The effect of a medium chain triglyceride (MCT) preparation on blood ketones was determined in fourteen normal subjects and six patients with diabetes mellitus of the maturity-onset type. Ingestion of 100 gm. of the MCT (containing 86 per cent C8 and 14 per cent C10 fatty acids) was followed by a small but statistically significant rise in blood ketones in each of the groups. The rise in ketones was slightly but significantly higher in the diabetic patients than in the normal subjects. In all subjects, ketone rises were negligible after ingestion of 100 gm. of corn oil.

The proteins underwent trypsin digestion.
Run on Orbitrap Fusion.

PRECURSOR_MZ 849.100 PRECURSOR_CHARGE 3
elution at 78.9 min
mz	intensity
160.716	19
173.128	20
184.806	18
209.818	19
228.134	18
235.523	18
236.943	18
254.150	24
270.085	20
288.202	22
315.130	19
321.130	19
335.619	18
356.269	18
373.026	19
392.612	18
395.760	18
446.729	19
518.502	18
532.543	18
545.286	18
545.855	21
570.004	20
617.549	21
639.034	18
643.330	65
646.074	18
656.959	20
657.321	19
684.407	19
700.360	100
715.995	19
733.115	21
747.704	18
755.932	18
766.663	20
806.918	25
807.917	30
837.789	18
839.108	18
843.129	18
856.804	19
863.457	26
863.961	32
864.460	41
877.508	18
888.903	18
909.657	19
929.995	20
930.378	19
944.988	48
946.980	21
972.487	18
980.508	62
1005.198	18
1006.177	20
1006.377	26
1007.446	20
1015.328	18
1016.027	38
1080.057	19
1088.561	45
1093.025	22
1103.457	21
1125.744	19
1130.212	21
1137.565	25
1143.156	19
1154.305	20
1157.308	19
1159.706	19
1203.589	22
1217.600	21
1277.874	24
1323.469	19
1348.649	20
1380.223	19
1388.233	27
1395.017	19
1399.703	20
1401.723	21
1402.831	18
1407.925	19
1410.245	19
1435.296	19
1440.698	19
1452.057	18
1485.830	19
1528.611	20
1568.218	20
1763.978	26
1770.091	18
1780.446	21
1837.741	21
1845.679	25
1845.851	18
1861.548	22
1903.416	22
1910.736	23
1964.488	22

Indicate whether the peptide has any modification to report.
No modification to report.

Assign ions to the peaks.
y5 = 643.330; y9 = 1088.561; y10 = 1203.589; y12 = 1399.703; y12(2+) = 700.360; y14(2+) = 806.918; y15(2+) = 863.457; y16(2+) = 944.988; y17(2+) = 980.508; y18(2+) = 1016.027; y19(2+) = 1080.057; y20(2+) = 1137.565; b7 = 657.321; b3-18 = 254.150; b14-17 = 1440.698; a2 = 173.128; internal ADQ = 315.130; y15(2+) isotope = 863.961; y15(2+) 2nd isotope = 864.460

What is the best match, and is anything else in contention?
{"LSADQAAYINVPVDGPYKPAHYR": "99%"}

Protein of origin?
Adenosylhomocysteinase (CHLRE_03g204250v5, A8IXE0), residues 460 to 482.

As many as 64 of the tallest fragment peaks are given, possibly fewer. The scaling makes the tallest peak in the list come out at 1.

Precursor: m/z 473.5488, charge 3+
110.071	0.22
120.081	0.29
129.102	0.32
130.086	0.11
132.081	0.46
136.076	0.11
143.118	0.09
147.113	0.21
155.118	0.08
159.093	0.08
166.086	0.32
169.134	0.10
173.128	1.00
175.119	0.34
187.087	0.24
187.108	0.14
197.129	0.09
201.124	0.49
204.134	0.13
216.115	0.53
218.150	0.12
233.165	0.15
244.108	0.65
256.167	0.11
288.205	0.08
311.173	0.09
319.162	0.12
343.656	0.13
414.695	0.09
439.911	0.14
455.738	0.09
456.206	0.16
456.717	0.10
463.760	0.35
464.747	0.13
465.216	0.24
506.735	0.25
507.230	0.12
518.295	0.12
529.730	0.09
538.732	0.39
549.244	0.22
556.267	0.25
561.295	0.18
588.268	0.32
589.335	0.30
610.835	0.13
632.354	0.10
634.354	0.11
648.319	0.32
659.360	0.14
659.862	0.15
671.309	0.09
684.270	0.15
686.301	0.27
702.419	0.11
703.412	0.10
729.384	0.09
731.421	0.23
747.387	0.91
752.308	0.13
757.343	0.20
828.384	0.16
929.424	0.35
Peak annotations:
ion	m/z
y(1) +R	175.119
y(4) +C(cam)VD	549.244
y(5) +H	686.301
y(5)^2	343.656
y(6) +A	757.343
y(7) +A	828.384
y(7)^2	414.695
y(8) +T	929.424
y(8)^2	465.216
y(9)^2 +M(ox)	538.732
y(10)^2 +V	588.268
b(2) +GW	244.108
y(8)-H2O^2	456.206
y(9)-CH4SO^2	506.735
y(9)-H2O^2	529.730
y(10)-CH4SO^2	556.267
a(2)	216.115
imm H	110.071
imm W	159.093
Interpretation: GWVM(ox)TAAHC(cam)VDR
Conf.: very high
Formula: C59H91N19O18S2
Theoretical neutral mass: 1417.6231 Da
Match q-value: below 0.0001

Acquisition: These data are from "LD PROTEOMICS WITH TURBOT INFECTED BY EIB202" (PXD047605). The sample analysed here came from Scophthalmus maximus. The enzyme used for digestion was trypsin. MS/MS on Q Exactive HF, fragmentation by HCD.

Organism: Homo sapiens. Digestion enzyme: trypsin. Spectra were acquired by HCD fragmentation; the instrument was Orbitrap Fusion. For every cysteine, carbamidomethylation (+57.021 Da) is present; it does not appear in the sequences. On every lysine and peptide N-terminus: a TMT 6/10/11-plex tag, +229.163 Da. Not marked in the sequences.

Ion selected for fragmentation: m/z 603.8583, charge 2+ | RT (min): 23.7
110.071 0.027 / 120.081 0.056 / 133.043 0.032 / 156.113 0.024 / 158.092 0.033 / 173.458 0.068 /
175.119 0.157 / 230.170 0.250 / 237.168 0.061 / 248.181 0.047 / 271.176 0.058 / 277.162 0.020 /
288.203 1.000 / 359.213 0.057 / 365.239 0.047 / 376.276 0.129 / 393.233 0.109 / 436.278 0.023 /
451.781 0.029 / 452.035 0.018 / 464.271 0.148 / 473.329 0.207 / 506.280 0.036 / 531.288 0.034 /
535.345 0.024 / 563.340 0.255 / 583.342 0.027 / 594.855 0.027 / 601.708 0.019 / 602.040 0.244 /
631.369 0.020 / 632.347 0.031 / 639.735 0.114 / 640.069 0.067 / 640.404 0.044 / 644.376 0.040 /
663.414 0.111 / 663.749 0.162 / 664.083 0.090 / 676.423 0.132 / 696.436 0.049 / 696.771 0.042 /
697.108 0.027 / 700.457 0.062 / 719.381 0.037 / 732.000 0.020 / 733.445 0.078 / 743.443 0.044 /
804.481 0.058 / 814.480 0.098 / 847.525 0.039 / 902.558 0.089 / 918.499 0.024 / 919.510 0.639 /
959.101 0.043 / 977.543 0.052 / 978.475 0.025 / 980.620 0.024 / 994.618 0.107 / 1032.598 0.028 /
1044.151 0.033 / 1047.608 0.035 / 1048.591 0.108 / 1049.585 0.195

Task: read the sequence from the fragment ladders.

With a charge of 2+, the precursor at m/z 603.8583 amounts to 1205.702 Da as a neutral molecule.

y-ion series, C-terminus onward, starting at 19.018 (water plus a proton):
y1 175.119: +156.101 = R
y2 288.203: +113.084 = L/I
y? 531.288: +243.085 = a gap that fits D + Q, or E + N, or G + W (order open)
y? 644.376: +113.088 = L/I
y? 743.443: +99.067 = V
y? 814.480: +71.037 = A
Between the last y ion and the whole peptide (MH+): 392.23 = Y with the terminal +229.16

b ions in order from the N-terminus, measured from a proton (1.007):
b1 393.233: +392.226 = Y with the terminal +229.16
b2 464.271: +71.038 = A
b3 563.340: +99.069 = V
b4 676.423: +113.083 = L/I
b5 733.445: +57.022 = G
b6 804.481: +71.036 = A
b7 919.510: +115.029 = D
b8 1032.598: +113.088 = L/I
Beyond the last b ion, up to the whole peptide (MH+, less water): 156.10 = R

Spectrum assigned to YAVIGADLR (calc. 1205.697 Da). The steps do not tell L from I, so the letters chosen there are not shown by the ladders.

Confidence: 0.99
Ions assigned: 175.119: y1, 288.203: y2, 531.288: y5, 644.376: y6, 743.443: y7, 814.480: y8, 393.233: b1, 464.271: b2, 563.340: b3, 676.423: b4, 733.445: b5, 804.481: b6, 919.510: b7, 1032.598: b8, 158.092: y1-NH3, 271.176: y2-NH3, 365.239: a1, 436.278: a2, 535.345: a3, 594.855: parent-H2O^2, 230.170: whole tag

The ketogenic effect of MCT may result in part from its rapid absorption from the gut, with a high proportion of the component fatty acids traveling in the portal vein directly to the liver in the free acid form. In the liver, these fatty acids appear to be rapidly degraded and converted in part to ketones. The predictable mild hyperketonemia induced by MCT makes this glyceride a useful tool in the study of ketogenesis.